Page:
And so, it was with enormous gratitude that I woke up this morning in my own little bed, in my own green bedroom, with the dogs and the cat and sunshine coming through my windows. It’s good to be back and meet up with Maryanne for lunch, then stop into the wine store where Deb asked how my trip had been. Its good to be back in a place small enough that we all know one another, and what’s happening in our lives. It was nice to stop into Matt’s meats for a chicken and to comiserate with Matt who grew up in Sonoma and nice Margot who I don’t know so well yet who moved here from southern California about how glad we are that we all found a home here. It’s good to be home, where there are little daffodils coming up in my yard, and where nice Susan who cleans for me, and who is also a gardener, dropped in during the week to bring in my mail and check on the tomato seedlings, and where I don’t feel like we’re all spending our time just chasing that great carrot on a stick that is the American dream of more stuff.

6 thoughts on “Home Sweet Home

  1. Have you seen the film “Off the Map,” with Joan Allen and Sam Elliott? It’s about a family that lives off the map and off the grid in the New Mexico desert. They manage on $5000 a year, gardening, bartering, and local junkyard finds. The plot thickens when an IRS agent comes calling to see why they haven’t filed returns in a few years. Anyway, the film offers an appealing image of living simply, along with breathtaking scenery.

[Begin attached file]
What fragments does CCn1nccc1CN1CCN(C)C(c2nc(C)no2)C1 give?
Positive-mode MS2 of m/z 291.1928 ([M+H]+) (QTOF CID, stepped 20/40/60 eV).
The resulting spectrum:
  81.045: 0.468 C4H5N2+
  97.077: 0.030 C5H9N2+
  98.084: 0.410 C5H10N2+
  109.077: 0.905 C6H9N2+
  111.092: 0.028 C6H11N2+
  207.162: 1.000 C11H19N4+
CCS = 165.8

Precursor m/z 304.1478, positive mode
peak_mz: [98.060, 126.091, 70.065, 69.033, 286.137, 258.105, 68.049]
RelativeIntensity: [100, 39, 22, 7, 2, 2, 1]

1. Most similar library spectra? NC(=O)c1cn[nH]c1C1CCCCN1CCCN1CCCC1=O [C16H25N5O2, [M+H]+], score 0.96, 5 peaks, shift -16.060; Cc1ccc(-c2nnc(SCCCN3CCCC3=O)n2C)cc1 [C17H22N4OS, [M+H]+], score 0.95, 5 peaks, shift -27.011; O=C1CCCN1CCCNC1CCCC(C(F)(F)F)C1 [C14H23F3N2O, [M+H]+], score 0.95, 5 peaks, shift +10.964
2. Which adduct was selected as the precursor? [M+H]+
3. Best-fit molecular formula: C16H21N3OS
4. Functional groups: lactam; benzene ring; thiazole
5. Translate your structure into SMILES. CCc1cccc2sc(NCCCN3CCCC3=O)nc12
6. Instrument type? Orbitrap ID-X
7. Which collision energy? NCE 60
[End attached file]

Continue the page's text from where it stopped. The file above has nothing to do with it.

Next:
Unfortunately, counter to the theme of the film, it cost me $10.50 to see it in Manhattan!

    It’s a great aspiration to live as simply and self-sufficiently as possible, to try as best one can not to get completely sucked into the heartless machine of the consumer culture (no longer solely American but global). I want to read more along the lines of this theme… For example, I’m dying to read Ian McEwan’s latest, “Saturday.” I picked it up at a bookstore yesterday and read the wonderful quote from Bellow’s Herzog that prefaces the book. The quote made me absolutely seize in recognition of what’s wrong with our world to read it. So now I want to read Herzog too. But it’s a $15 Penguin paperback! (I’ll have to scour the library for it.) I may have to break down and buy the McEwan, though, because the reserve list is 20+ names long.